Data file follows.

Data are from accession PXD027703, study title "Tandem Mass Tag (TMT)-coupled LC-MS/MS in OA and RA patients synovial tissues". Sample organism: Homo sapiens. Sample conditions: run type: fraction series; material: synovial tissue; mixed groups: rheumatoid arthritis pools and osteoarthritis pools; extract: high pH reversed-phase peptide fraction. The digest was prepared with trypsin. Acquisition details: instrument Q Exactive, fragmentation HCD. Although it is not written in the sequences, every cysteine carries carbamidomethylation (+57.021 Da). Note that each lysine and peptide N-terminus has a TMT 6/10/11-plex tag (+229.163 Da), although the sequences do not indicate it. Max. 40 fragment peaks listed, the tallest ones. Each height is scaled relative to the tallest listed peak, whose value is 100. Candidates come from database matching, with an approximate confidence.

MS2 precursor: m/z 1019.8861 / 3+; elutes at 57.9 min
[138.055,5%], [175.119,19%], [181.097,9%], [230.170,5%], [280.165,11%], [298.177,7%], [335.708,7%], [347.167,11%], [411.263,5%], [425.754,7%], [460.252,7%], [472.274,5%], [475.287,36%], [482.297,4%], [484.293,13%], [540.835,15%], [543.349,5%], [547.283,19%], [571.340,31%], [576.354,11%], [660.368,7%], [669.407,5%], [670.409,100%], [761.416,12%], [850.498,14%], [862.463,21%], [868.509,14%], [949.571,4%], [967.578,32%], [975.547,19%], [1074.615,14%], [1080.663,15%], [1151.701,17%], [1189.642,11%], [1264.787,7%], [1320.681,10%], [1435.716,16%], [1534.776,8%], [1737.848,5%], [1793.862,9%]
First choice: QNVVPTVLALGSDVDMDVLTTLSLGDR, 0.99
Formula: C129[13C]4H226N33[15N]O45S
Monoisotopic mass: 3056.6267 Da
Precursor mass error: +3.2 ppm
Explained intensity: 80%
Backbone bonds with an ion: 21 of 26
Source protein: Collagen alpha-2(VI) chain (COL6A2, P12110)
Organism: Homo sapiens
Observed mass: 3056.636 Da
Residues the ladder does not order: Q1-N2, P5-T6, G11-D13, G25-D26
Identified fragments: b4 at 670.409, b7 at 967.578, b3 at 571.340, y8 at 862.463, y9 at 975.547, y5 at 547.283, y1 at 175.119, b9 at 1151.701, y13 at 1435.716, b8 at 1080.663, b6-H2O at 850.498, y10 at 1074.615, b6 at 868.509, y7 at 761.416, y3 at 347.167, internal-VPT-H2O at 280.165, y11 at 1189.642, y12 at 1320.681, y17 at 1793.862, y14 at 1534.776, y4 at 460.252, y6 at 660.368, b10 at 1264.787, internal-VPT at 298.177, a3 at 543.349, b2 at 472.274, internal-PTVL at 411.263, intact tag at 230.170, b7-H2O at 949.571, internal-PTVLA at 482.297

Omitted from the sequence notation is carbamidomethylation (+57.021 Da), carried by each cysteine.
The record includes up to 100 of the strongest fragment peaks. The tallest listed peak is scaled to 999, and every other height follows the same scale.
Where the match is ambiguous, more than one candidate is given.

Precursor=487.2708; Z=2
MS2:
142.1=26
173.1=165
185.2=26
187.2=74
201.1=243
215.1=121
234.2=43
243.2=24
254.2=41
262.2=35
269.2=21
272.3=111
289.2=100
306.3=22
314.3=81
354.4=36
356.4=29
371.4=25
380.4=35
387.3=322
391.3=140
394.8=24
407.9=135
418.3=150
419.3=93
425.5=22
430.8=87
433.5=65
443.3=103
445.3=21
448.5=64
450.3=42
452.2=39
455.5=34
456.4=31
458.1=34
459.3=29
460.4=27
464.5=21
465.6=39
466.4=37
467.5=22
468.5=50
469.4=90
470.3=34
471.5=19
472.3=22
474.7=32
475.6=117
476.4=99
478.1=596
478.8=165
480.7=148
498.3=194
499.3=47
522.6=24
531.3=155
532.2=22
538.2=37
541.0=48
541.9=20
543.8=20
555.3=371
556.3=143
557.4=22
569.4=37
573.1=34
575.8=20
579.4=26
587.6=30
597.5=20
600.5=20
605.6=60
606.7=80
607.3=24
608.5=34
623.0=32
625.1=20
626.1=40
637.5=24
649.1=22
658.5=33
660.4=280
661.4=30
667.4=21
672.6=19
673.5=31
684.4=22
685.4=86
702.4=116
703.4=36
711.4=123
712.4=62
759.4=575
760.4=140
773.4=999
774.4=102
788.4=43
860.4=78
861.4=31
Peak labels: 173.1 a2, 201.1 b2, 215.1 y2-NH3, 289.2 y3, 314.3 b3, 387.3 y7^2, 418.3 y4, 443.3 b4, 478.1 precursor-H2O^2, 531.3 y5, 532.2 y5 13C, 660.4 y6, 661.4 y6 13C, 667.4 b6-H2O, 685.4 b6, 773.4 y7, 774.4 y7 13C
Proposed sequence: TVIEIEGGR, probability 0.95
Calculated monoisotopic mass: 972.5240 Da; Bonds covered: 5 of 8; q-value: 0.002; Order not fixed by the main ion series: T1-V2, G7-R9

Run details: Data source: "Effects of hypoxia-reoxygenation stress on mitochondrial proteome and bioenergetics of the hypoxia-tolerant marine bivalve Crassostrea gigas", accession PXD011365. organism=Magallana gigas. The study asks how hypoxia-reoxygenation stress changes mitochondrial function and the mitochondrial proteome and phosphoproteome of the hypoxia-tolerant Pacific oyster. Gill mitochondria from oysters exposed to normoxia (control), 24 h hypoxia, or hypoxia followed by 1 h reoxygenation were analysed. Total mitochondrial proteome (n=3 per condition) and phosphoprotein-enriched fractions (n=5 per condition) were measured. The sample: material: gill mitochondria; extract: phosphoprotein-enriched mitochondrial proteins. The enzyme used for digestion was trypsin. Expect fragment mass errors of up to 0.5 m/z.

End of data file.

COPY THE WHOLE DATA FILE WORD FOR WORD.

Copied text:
Data are from accession PXD027703, study title "Tandem Mass Tag (TMT)-coupled LC-MS/MS in OA and RA patients synovial tissues". Sample organism: Homo sapiens. Sample conditions: run type: fraction series; material: synovial tissue; mixed groups: rheumatoid arthritis pools and osteoarthritis pools; extract: high pH reversed-phase peptide fraction. The digest was prepared with trypsin. Acquisition details: instrument Q Exactive, fragmentation HCD. Although it is not written in the sequences, every cysteine carries carbamidomethylation (+57.021 Da). Note that each lysine and peptide N-terminus has a TMT 6/10/11-plex tag (+229.163 Da), although the sequences do not indicate it. Max. 40 fragment peaks listed, the tallest ones. Each height is scaled relative to the tallest listed peak, whose value is 100. Candidates come from database matching, with an approximate confidence.

MS2 precursor: m/z 1019.8861 / 3+; elutes at 57.9 min
[138.055,5%], [175.119,19%], [181.097,9%], [230.170,5%], [280.165,11%], [298.177,7%], [335.708,7%], [347.167,11%], [411.263,5%], [425.754,7%], [460.252,7%], [472.274,5%], [475.287,36%], [482.297,4%], [484.293,13%], [540.835,15%], [543.349,5%], [547.283,19%], [571.340,31%], [576.354,11%], [660.368,7%], [669.407,5%], [670.409,100%], [761.416,12%], [850.498,14%], [862.463,21%], [868.509,14%], [949.571,4%], [967.578,32%], [975.547,19%], [1074.615,14%], [1080.663,15%], [1151.701,17%], [1189.642,11%], [1264.787,7%], [1320.681,10%], [1435.716,16%], [1534.776,8%], [1737.848,5%], [1793.862,9%]
First choice: QNVVPTVLALGSDVDMDVLTTLSLGDR, 0.99
Formula: C129[13C]4H226N33[15N]O45S
Monoisotopic mass: 3056.6267 Da
Precursor mass error: +3.2 ppm
Explained intensity: 80%
Backbone bonds with an ion: 21 of 26
Source protein: Collagen alpha-2(VI) chain (COL6A2, P12110)
Organism: Homo sapiens
Observed mass: 3056.636 Da
Residues the ladder does not order: Q1-N2, P5-T6, G11-D13, G25-D26
Identified fragments: b4 at 670.409, b7 at 967.578, b3 at 571.340, y8 at 862.463, y9 at 975.547, y5 at 547.283, y1 at 175.119, b9 at 1151.701, y13 at 1435.716, b8 at 1080.663, b6-H2O at 850.498, y10 at 1074.615, b6 at 868.509, y7 at 761.416, y3 at 347.167, internal-VPT-H2O at 280.165, y11 at 1189.642, y12 at 1320.681, y17 at 1793.862, y14 at 1534.776, y4 at 460.252, y6 at 660.368, b10 at 1264.787, internal-VPT at 298.177, a3 at 543.349, b2 at 472.274, internal-PTVL at 411.263, intact tag at 230.170, b7-H2O at 949.571, internal-PTVLA at 482.297

Omitted from the sequence notation is carbamidomethylation (+57.021 Da), carried by each cysteine.
The record includes up to 100 of the strongest fragment peaks. The tallest listed peak is scaled to 999, and every other height follows the same scale.
Where the match is ambiguous, more than one candidate is given.

Precursor=487.2708; Z=2
MS2:
142.1=26
173.1=165
185.2=26
187.2=74
201.1=243
215.1=121
234.2=43
243.2=24
254.2=41
262.2=35
269.2=21
272.3=111
289.2=100
306.3=22
314.3=81
354.4=36
356.4=29
371.4=25
380.4=35
387.3=322
391.3=140
394.8=24
407.9=135
418.3=150
419.3=93
425.5=22
430.8=87
433.5=65
443.3=103
445.3=21
448.5=64
450.3=42
452.2=39
455.5=34
456.4=31
458.1=34
459.3=29
460.4=27
464.5=21
465.6=39
466.4=37
467.5=22
468.5=50
469.4=90
470.3=34
471.5=19
472.3=22
474.7=32
475.6=117
476.4=99
478.1=596
478.8=165
480.7=148
498.3=194
499.3=47
522.6=24
531.3=155
532.2=22
538.2=37
541.0=48
541.9=20
543.8=20
555.3=371
556.3=143
557.4=22
569.4=37
573.1=34
575.8=20
579.4=26
587.6=30
597.5=20
600.5=20
605.6=60
606.7=80
607.3=24
608.5=34
623.0=32
625.1=20
626.1=40
637.5=24
649.1=22
658.5=33
660.4=280
661.4=30
667.4=21
672.6=19
673.5=31
684.4=22
685.4=86
702.4=116
703.4=36
711.4=123
712.4=62
759.4=575
760.4=140
773.4=999
774.4=102
788.4=43
860.4=78
861.4=31
Peak labels: 173.1 a2, 201.1 b2, 215.1 y2-NH3, 289.2 y3, 314.3 b3, 387.3 y7^2, 418.3 y4, 443.3 b4, 478.1 precursor-H2O^2, 531.3 y5, 532.2 y5 13C, 660.4 y6, 661.4 y6 13C, 667.4 b6-H2O, 685.4 b6, 773.4 y7, 774.4 y7 13C
Proposed sequence: TVIEIEGGR, probability 0.95
Calculated monoisotopic mass: 972.5240 Da; Bonds covered: 5 of 8; q-value: 0.002; Order not fixed by the main ion series: T1-V2, G7-R9

Run details: Data source: "Effects of hypoxia-reoxygenation stress on mitochondrial proteome and bioenergetics of the hypoxia-tolerant marine bivalve Crassostrea gigas", accession PXD011365. organism=Magallana gigas. The study asks how hypoxia-reoxygenation stress changes mitochondrial function and the mitochondrial proteome and phosphoproteome of the hypoxia-tolerant Pacific oyster. Gill mitochondria from oysters exposed to normoxia (control), 24 h hypoxia, or hypoxia followed by 1 h reoxygenation were analysed. Total mitochondrial proteome (n=3 per condition) and phosphoprotein-enriched fractions (n=5 per condition) were measured. The sample: material: gill mitochondria; extract: phosphoprotein-enriched mitochondrial proteins. The enzyme used for digestion was trypsin. Expect fragment mass errors of up to 0.5 m/z.